Saturday, May 5, 2012

Happy Cinco De Mayo from Not Another New England Sports Blog!

Today marks the 150th anniversary of the Battle of Puebla, where an outnumbered and poorly-trained militia halted the advance of some 8000 French troops just outside the town of Puebla, southeast of Mexico City. The French troops were garrisoned in French-occupied Veracruz and were marching towards the capital at Mexico City.

Although the Mexicans won the battle on May 5th, 1862, France's Napoleon III would eventually win the war, and with the help of 30,000 reinforcements the French were eventaully able to take Mexico City the following year and install Maximilian as ruler. Althought the Monroe Doctorine of 1823 viewed European attempts to colonize the Americas to be countered with military intervention, the United States was embroiled in the Civil War at the time. Mexico itself was still reeling from the Mexican American war of 1848 as well as a prolonged civil war of their own when France invaded in 1861. Some historians theorize that Napoleon III had planned on using Mexico as a springboard for France to re-take territory ceded to the USA in the 1803 Louisiana Purchase as the US Civil War dragged on. However, after the US Civil War, America was able to provide arms and munitions to Mexico and Maximilian was deposed and executed by forces loyal to Mexican President Benito Juarez in 1867.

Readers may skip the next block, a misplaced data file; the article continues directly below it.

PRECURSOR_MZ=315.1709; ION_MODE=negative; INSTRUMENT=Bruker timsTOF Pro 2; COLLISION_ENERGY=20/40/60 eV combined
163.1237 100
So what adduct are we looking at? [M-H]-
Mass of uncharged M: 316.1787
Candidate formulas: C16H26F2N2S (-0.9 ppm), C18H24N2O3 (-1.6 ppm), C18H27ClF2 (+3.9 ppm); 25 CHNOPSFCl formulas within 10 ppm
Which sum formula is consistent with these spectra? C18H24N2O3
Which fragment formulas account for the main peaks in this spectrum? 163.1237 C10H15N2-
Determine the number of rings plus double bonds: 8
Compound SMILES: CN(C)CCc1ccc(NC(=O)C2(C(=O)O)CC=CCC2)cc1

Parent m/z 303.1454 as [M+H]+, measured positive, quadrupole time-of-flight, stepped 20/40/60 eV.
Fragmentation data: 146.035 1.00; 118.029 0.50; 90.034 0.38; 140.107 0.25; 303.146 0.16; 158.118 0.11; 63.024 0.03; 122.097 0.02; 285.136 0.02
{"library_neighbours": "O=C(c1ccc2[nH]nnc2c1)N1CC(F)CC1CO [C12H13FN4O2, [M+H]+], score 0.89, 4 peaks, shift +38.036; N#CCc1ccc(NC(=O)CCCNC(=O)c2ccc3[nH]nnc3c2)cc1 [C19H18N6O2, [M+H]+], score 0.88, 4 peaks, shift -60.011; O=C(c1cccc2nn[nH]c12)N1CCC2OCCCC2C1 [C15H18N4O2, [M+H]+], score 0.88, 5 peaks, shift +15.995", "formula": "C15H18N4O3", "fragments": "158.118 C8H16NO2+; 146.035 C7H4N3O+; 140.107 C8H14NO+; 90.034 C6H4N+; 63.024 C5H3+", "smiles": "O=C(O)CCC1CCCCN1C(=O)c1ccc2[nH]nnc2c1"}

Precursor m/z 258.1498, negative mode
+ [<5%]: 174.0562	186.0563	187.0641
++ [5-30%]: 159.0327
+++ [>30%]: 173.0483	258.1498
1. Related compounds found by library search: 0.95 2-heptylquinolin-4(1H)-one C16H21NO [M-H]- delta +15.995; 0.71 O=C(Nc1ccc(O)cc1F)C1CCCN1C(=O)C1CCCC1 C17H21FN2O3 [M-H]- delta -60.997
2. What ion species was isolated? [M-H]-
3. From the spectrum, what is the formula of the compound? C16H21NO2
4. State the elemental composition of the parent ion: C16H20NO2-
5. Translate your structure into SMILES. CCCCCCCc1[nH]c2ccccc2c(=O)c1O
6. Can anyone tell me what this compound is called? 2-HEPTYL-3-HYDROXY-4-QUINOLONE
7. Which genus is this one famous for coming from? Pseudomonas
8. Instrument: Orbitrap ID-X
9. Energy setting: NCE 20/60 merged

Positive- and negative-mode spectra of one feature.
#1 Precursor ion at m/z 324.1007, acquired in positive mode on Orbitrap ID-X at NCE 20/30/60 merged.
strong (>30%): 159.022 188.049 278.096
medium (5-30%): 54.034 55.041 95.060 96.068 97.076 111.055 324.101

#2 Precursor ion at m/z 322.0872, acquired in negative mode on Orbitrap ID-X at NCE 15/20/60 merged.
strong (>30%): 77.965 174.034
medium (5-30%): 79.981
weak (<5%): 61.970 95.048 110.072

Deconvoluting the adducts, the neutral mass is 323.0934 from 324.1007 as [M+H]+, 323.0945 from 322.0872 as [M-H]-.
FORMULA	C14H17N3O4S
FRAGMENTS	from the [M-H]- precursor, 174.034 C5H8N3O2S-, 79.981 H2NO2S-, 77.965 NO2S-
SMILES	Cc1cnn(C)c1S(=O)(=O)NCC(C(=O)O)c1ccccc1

Despite what many believe, Cinco de Mayo IS NOT Mexico's Independence Day- Mexico's Independence Day is observed on September 15th, the day on which preist-turned-insurrectionist Miguel Hidalgo issued the 'Grito de Dolores' [Call of Dolores]- a call to arms against the Spanish colonial government from the village of Dolores in what is now the state of Guanajuato in central Mexico back in 1810.

This lovely señorita above is actually penned by Scandinavian pin-up artist Knute O Munson. Although little was known about Munson's early life, his family emigrated to Michigan as a teenager. Muson reportedly drew his first comission to study art when a local doctor paid him to draw medical charts. He would go on to attend the Academy of Fine art in Chicago and in addition to several stand-alone pieces of artwork, would do work for clients such as the Ice Capades, Lucky Strike and Goodrich Tires. Like some of Munson's other works, the focal point is surrounded by smaller sketches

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